Lost voices of British music

Lost voices of British music

Financial Times, Tuesday 25 June 2013 - by Susan Nickalls

Next year will see the centenary of the outbreak of the first world war. Preparations for commemorating it are well under way, as are controversies about how to respect different national sensibilities.

For Britons, the conflict’s horrors are most sharply evoked in poetry and paint: the verses of Wilfred Owen, say, or the nightmarish landscapes of Paul Nash. Yet the country’s composers went to the trenches too, as a City of London Festival concert will highlight on Saturday June 29. Coinciding with Armed Forces Day, it will also mark the end of “Worlds in Collision”, a two-day conference at Mansion House exploring the connection between creativity and the trauma of war. To be performed by the Royal Artillery Band, the programme will feature a new arrangement by composer Nigel Osborne that features the music of seven composers who fought in the first world war.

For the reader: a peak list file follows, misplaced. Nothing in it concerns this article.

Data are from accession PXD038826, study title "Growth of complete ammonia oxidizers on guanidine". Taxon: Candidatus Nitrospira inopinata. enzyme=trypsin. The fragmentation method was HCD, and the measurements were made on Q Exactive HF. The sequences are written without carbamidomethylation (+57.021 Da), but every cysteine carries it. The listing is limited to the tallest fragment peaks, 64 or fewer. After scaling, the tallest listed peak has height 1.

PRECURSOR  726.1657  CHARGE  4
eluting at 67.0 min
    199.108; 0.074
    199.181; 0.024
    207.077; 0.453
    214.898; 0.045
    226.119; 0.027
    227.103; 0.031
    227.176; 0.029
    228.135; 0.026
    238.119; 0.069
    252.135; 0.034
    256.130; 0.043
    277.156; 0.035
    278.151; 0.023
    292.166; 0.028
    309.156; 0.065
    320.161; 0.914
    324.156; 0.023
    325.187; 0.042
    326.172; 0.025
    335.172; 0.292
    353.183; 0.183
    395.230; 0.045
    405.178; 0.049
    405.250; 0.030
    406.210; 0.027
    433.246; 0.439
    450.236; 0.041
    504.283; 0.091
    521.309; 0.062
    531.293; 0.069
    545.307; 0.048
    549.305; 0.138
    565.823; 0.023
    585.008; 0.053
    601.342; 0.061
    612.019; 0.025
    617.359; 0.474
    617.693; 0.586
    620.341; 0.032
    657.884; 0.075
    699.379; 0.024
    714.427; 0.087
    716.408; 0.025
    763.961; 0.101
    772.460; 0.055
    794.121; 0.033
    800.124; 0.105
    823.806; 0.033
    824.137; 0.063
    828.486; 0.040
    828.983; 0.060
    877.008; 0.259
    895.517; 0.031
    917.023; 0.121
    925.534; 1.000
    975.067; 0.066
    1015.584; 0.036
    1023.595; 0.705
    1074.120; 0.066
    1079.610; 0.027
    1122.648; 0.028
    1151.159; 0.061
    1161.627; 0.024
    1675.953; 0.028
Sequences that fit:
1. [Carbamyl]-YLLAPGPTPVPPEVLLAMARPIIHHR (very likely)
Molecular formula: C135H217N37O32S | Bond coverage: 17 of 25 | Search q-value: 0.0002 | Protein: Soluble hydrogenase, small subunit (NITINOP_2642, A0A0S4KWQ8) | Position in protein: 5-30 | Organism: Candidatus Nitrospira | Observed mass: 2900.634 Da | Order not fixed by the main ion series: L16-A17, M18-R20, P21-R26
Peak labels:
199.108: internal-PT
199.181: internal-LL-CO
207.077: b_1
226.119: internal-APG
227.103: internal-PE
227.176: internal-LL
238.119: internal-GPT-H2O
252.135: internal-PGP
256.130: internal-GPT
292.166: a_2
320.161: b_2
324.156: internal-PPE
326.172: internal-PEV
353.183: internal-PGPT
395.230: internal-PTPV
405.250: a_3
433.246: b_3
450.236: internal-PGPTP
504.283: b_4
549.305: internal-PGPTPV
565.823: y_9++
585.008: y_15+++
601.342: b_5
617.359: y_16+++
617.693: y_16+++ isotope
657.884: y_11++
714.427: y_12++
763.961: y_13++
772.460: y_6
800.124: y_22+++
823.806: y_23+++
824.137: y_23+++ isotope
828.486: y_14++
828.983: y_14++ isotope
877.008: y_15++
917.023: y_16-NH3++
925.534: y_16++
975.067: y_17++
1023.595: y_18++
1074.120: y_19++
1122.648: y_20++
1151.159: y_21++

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From ceremony to therapy: how music could help to heal traumatised troops

From ceremony to therapy: how music could help to heal traumatised troops

The Observer, Sunday 9 June 2013 - by Dalya Alberge

Music is to be prescribed as therapy for soldiers suffering from the physical or mental effects of war, in a new initiative across the armed forces.

The army's most senior musician, Lieutenant Colonel Bob Meldrum, is taking part in a ground-breaking conference on music and the trauma of war later this month in the City of London. It will look at the potential of music to rehabilitate troops returning from Iraq and Afghanistan, many suffering post-traumatic stress and physical injuries. Musicians of the Royal Artillery Band and the Band of the Adjutant General's Corps are among other military personnel attending the two-day conference.

Conference director Ian Ritchie said there was a growing realisation within the forces that military musicians can play a therapeutic role – taking music beyond "the parade ground and raising morale, playing for special occasions and generally being ceremonial and upbeat" to become part of the healing process.